Northern Virginia leads the data center market with more than 650 data processing, hosting and related businesses employing approximately 13,900 people. It has been reported that over 70% of all internet traffic flows through the Dulles Technology Corridor, which many refer to as “Data Center Alley”. The data center market is becoming increasingly competitive and demand for data warehousing is at an all-time high.
As a result of the Virginia data center boom, taxing jurisdictions have become increasingly aware of the business value and the subsequent tax revenue that can be generated from these facilities, with a comparatively low burden on local infrastructure and services. However, they are struggling to find a way to accurately and consistently value them.
Everything has a price
Virginia recently enacted Virginia Senate Bill 268, which will come into effect on July 1, 2018, that creates a specific classification for data centers for valuation purposes. Computer equipment and peripherals used in data centers will be considered based on separate guidelines when valued for personal property tax purposes.
The new class of property must be valued by means of a percentage or percentages of original cost or by such other methods as may reasonably be expected to determine the actual fair market value. Previously, computer equipment and peripherals used in a data center did not have a separate classification for valuation purposes.
At this time, there do not appear to be any established standards or consistent practices among the counties in the valuation of real estate associated with data centers for property tax purposes. As a result, property taxes on similar investments could vary significantly from county to county.
It is critical that an understanding of the valuation position taken by a county be obtained where a data center investment is being contemplated to avoid what could later become a significant variance from expected ROI attributable to property tax assumptions.
“We represent several data center owners with multiple properties in Northern Virginia and will continue to monitor the situation and work closely with the localities as they adopt and make changes based on the new legislation. Our goal is to ensure that the valuation methods utilized in the region for property tax purposes result in fair and equitable assessment of these unique properties.” explains Selena Longway, Senior Director in Altus Group’s Complex Tax & Advisory Services.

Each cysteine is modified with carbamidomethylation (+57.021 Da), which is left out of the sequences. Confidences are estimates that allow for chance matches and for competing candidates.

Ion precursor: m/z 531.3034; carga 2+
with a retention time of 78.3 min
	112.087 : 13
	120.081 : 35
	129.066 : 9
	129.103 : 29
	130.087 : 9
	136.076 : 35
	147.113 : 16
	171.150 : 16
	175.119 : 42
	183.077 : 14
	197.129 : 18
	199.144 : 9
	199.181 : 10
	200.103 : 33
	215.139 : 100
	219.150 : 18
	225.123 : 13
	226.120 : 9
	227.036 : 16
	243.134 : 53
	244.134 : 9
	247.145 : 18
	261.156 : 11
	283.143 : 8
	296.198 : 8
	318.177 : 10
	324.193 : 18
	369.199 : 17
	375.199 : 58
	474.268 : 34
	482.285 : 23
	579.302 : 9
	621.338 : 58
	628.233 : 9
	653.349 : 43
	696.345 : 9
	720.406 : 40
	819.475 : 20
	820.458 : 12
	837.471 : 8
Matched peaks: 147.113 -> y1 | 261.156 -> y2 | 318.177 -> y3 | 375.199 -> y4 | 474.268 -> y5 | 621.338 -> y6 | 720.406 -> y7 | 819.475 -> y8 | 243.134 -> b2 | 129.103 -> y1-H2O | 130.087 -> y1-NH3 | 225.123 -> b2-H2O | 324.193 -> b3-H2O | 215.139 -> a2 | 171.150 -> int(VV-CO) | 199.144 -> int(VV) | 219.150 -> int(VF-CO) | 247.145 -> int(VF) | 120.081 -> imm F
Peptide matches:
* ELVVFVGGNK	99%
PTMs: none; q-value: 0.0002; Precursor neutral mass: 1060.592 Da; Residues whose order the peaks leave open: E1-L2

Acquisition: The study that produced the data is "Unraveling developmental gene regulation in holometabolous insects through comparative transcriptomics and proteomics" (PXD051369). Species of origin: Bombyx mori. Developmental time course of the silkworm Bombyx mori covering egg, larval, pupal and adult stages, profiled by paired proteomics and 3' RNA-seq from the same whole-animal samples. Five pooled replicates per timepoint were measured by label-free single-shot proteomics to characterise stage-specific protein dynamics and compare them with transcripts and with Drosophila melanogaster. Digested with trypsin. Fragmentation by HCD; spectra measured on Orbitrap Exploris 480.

Business, Professional, and Occupational License (BPOL) Tax
Data centers in Virginia also face the unique BPOL tax, which is a tax that is imposed on the company’s gross receipts in a locality.
As revenues grow, the liabilities that data centers face with regards to BPOL can become significant. Altus has helped taxpayers reduce their BPOL liability by ensuring that any deductions and exclusion that are available to the taxpayer are taken. Taxpayers need to be on the lookout, as we have also seen inconsistent positions by localities.
The major markets for data centers include Northern Virginia, Chicago, Dallas, Phoenix, Seattle, Portland and the Silicon Valley area. In order to attract data centers to Northern Virginia specifically, there are an array of incentives to assist new and existing businesses to the area.
As demand for data centers continues to increase, the need to expand and construct data centers in locations where there is good infrastructure (energy, water, space, logistics, and air/highway) and a competitive and talented workforce will also increase. Northern Virginia is a leader in this specialty market and that, coupled with gracious incentive programs, continues to make the region a viable area for future growth.
Amber Guenther is senior manager at Altus Group.